“The old house of Ticknor & Fields must be mentioned in this connection. Mr. Fields rendered excellent and peculiar services to our literature, but the character of the house had been established before he became a member of it. His persistency and literary enthusiasm had an influence in the right direction, but the cool, clear judgment of Mr. Ticknor gave the house its proper weight and character. There are many instances of the highest type of the publisher in Boston to-day, where business capacity is allied with literary instinct, and where the publisher is forgotten in the scholar and the gentleman, the business by which one lives being almost forgotten in the enthusiasm for good books and in the desire to keep our literature at its highest and best. This ideal is so steadily aimed at, and in many instances so largely realized, that it may be said that our best publishers have lifted their business up to the dignity of the great professions.
“ But, perhaps, no better type of the bookseller and publisher has ever been known than is disclosed in Thomas Hughes's · Memoirs of Daniel Macmillan. The house of Macmillan & Co. now ranks with that of John Murray and the Longmans in point of honor and influence in English literature, and here the story of the way in which it was founded is told by an accomplished and sympathetic writer. * No man,' says Mr. Hughes, 'who ever sold books for a livelihood was more conscious of a vocation ; more impressed with the dignity of his craft and of its value to humanity; more anxious that it should suffer no shame or diminution through him.' Bound out as a bookbinder's apprentice in his eleventh year ; carrying the burdens of a large business as if he were a man, before he was well out of his boyhood; thirsting, like a hundred other Scotch peasant boys of his time, for the freedom of a large career ; improving every leisure moment for the education which his poverty denied him, at the University of Glasgow, he was in Cambridge, in a university book-store, in his twentieth year, and at the end of a twelvemonth's service there was not a book on the shelves of the shop with whose contents he was not familiar.
“Ten years later, through the generosity of Archdeacon Hare, whose friendship had been won because the young Scotchman had been built up into a higher type of manhood by studying his · Guesses at Truth,' and whose loan of £500 enabled the Macmillan brothers, Daniel and Alexander, to start in business on their own account as university booksellers and publishers, he returned to Cambridge to develop a career as noble as it was honest and sincere. Mr. F. J. Furnivall, in the Academy for August 12th, confesses himself among the young men who owed to him 'the best of such teachings as they got from the university. The man who taught us to think, to read books that made us think, and opened our minds,' he says, was Daniel Macmillan, along with our college friends. As long as his health lasted, and he was able to stir up undergraduates and graduates by his talk, he was a real power in the university.'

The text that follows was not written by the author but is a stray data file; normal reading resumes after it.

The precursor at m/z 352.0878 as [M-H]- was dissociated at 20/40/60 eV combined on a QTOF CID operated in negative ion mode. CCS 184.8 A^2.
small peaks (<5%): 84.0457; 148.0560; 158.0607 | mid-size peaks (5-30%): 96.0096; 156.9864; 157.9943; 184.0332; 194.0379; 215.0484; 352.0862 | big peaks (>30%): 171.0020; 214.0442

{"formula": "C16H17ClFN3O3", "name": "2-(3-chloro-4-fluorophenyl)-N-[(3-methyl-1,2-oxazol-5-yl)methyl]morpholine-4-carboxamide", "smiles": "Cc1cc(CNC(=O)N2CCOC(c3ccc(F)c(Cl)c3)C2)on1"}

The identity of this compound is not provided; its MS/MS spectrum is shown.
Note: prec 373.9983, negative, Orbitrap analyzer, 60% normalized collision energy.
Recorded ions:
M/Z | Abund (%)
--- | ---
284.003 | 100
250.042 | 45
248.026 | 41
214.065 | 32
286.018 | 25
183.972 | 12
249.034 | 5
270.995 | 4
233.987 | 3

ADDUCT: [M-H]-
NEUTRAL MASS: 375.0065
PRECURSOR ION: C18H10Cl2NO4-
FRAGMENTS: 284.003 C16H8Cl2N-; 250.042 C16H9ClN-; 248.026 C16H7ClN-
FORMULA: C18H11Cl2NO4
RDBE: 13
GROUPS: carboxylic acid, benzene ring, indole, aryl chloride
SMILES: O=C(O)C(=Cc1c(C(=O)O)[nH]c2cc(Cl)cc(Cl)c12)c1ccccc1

" Mr. Hughes, in the memoir, the reading of which is so thrilling that one's heart leaps into his throat half a hundred times while going through it, brings out his university work, carried on while looking death in the face almost weekly for the last twelve years of his life, in even stronger light than Mr. Furnivall does ; but this work was really only incidental to his great purposes, the overflow of the mind and heart of a deeply religious and earnest man who knew the power of good books to enlarge men's souls.
There was so much of live substance in this man, and he had put his heart and soul sɔ truly into the great publishing house that he founded, that he could not be forgotten, and the new generation of to-day has demanded that the story of the way in which he illustrated the possibilities of the publisher's vocation should be known to the world.”
In this connection the editor of the present volume, at the risk of being thought personal, thinks it may be considered of interest to quote a letter from Washington Irving to the founder of the firm whose imprint this volume bears.
Den 27 th 1852
Ja parcel of books reached me on cheshwas morning,
letters not being addressed to Dearman
2 . to danny doors and ched not
neces join with me in thanking You for the beautiful books you have receta as, an to Eore and mus Partran
Your werthes for a merry
cluestwas and hobby am Jana
my own external part det mestay how sensibly I exareciate the kid tere and expressions of your letter, buh, as to que calk of obligations to we